Paid for Ideas

There’s a lesson here about the history or future of journalism, I just can’t figure out quite what that lesson is.

First, a story: how a man with no writing samples landed a job The New York World in 1924 as the guy who just sits around “thinking up articles, ideas”:

I said I knew articles didn’t grow on trees. Surely it was practically a full-time job, thinking up articles for a newspaper. I went on like this, with Lippmann staring at me while I tried to talk myself into a job. I knew I was getting somewhere in a direction altogether different, that he was listening to what I had to say, and though disregarding it, he was meditating. I thought, What the hell is with this guy? He interrupted to ask if I had any specimens of my writing. Writing, I thought, what has writing got to do with it? I was still talking about thinking up articles. Later, when we got to be easy friends, I asked him about this first interview and he said, I began to realize as I listened to you talk, that none of your infinitives were split, all of your pronouns were correct, and that none of your participles dangled.

Evidence: the power of grammar.

The only thing I’d add to this is that split infinitives aren’t something you need to be worried over.



Recent Posts




Criticism Isn't Free


CR is dedicated to thoughtful, in-depth criticism without regard to what's commercially appealing. It takes tens of hours each month to provide this. Please help make this sort of writing sustainable, either with a subscription or a one-time donation. Thank you!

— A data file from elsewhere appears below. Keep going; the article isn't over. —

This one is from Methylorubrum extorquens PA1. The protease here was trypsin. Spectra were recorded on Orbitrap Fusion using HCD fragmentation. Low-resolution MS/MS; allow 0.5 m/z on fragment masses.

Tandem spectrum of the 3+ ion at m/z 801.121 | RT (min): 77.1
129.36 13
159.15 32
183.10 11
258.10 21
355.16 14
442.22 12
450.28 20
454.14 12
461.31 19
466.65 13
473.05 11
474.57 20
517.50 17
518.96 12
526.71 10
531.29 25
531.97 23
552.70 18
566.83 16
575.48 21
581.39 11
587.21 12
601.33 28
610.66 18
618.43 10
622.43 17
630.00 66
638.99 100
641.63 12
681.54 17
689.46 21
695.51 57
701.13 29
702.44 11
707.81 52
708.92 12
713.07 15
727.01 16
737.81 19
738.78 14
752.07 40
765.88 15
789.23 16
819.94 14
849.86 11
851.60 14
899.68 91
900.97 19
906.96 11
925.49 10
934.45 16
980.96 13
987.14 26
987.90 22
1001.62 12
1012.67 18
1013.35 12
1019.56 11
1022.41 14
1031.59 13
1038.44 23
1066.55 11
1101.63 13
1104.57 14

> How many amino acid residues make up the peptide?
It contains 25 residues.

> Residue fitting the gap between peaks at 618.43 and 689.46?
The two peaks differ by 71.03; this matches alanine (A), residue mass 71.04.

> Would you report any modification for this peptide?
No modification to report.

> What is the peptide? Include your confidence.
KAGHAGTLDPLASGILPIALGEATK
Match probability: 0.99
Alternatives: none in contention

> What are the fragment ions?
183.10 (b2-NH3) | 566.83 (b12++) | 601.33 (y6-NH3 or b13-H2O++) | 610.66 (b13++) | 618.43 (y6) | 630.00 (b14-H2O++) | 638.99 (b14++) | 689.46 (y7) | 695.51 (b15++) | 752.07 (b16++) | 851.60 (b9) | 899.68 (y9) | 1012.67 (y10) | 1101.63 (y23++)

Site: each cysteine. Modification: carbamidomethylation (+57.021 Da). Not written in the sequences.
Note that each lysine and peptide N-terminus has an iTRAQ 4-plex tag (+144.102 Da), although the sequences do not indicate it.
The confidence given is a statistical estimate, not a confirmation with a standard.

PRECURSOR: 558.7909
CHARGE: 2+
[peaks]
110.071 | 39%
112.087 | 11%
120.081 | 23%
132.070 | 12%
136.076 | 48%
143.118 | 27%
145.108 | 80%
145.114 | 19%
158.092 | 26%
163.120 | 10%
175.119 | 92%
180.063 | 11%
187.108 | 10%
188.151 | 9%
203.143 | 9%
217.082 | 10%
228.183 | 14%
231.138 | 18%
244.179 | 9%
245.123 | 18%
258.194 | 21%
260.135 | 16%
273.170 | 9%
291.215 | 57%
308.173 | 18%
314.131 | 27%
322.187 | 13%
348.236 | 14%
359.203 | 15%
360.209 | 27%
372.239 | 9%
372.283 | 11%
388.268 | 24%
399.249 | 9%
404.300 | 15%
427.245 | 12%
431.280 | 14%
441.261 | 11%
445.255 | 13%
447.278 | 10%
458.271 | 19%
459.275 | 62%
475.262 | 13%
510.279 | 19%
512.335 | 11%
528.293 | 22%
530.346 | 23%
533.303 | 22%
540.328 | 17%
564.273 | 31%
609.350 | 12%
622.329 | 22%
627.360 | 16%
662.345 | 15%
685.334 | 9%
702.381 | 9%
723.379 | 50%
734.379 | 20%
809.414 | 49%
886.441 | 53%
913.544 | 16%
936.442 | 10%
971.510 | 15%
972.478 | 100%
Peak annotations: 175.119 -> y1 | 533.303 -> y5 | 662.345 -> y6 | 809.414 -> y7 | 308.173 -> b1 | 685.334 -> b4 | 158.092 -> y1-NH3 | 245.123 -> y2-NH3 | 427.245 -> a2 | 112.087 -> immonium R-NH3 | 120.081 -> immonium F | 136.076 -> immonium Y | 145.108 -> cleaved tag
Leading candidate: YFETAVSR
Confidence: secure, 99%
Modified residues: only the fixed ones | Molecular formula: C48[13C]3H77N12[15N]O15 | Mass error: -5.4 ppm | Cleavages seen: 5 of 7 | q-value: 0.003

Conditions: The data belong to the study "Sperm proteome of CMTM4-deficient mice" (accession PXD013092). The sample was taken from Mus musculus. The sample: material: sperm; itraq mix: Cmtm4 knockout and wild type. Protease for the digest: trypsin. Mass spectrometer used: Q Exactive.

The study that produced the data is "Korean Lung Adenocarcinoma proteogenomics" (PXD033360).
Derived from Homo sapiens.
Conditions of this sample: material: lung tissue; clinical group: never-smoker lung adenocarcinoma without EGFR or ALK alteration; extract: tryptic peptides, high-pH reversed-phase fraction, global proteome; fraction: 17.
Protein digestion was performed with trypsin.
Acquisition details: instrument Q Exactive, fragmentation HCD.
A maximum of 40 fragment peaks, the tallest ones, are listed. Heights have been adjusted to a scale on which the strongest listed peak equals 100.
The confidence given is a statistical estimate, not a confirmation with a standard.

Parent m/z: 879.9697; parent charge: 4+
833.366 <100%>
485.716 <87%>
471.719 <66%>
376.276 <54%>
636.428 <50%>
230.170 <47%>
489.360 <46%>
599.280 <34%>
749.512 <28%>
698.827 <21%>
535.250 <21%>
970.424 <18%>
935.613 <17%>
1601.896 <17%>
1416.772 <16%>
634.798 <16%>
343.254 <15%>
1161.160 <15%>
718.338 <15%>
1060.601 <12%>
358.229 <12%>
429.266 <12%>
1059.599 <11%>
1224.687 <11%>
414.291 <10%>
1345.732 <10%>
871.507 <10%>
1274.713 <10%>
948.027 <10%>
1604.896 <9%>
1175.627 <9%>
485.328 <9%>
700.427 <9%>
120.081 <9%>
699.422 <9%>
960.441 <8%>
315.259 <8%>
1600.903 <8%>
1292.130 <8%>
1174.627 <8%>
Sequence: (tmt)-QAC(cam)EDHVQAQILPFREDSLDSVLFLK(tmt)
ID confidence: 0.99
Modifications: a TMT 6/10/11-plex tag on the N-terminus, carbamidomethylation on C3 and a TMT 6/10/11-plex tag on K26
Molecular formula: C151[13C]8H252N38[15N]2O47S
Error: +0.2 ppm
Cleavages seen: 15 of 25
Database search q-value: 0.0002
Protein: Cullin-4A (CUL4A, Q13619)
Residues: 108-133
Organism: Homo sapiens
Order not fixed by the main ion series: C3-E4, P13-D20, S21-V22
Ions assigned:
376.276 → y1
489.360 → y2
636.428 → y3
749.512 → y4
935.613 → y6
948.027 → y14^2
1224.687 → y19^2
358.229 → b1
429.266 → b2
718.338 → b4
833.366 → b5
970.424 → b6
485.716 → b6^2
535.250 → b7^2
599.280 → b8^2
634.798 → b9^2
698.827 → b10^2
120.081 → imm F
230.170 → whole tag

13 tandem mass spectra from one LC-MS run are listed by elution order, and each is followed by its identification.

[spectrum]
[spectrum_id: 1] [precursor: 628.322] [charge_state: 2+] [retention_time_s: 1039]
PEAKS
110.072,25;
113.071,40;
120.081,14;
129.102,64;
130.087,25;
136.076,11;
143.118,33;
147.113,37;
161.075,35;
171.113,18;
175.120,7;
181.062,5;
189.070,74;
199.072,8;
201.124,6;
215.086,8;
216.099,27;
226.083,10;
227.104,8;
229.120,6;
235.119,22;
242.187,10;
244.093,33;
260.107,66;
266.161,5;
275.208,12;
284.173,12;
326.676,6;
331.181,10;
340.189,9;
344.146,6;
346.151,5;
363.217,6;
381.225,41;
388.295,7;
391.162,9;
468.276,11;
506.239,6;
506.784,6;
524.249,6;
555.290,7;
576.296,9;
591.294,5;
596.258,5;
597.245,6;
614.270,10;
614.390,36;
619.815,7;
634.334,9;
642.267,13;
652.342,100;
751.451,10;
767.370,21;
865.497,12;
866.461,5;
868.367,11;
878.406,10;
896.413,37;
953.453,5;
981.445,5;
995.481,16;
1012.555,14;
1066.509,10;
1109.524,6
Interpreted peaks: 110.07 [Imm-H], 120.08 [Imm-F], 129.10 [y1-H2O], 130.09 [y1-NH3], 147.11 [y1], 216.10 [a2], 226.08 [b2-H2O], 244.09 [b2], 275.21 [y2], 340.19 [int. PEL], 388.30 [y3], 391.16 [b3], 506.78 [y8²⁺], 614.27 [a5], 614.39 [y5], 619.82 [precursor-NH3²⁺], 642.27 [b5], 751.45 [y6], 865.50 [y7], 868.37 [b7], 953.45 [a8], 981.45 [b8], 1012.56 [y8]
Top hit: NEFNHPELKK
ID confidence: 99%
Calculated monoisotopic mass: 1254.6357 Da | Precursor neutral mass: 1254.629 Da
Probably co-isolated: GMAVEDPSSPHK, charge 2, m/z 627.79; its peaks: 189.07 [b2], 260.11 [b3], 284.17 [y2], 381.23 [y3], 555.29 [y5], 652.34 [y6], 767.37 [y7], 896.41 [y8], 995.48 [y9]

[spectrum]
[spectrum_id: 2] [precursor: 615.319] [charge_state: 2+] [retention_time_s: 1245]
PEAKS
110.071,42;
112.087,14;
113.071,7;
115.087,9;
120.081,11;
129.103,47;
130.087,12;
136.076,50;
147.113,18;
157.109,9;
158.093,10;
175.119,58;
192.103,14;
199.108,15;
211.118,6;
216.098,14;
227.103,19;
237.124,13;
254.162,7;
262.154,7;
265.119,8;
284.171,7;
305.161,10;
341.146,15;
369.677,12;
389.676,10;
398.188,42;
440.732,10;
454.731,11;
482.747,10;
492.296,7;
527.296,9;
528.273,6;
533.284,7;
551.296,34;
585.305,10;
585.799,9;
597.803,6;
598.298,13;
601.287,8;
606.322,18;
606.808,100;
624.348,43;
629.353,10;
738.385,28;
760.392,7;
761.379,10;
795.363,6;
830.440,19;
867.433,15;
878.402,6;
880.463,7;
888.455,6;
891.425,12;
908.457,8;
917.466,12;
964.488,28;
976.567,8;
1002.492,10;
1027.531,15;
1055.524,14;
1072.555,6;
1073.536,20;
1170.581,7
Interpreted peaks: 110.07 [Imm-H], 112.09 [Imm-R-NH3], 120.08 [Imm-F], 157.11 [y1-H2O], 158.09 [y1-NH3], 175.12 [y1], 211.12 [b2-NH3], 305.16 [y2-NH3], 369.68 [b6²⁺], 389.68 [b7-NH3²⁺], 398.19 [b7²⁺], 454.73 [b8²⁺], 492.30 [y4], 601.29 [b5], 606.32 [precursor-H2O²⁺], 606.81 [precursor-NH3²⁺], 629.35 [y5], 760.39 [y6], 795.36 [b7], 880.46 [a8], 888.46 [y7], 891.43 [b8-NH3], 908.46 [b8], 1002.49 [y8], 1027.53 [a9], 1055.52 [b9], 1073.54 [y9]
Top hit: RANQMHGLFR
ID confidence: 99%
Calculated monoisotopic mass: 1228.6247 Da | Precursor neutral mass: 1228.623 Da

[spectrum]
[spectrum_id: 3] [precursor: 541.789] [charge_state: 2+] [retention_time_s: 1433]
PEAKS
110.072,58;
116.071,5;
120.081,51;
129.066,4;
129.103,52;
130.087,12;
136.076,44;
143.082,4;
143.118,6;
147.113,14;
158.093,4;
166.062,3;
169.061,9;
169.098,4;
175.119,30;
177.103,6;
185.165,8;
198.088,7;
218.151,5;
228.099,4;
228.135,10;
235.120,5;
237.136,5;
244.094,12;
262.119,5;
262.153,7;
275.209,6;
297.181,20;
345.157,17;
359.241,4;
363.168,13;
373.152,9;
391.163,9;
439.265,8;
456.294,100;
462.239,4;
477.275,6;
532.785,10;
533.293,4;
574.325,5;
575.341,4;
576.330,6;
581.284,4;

You could also purchase one of my acclaimed ebooks.





Got Something To Say:

Your email address will not be published. Required fields are marked *

*

THE SURRENDER

The Surrender is Veronica Scott Esposito’s “collection of facts” concerning how she embraced her true gender.


LADY CHATTERLEY'S BROTHER

Two long essays of 10,000 words each on sex in—and out of—literature . . .

The first essay dives in to Nicholson Baker’s “sex trilogy,” explaining just what Baker is up to here and why these books ultimately fail to be as sexy as Baker might wish.

From there the book moves on to the second essay, which explains just why Spaniard Javier Marías does right what Baker does wrong . . .


THE LATIN AMERICAN MIXTAPE

5 essays. 2 interviews.

All in all, over 25,000 words of Latin American literary goodness.

3 never-before-published essays, including “The Digression”—a 4,000-word piece on the most important digression in César Aira’s career.

Shop though these links = Support this site

Copyright © 2018. Powered by WordPress & Romangie Theme.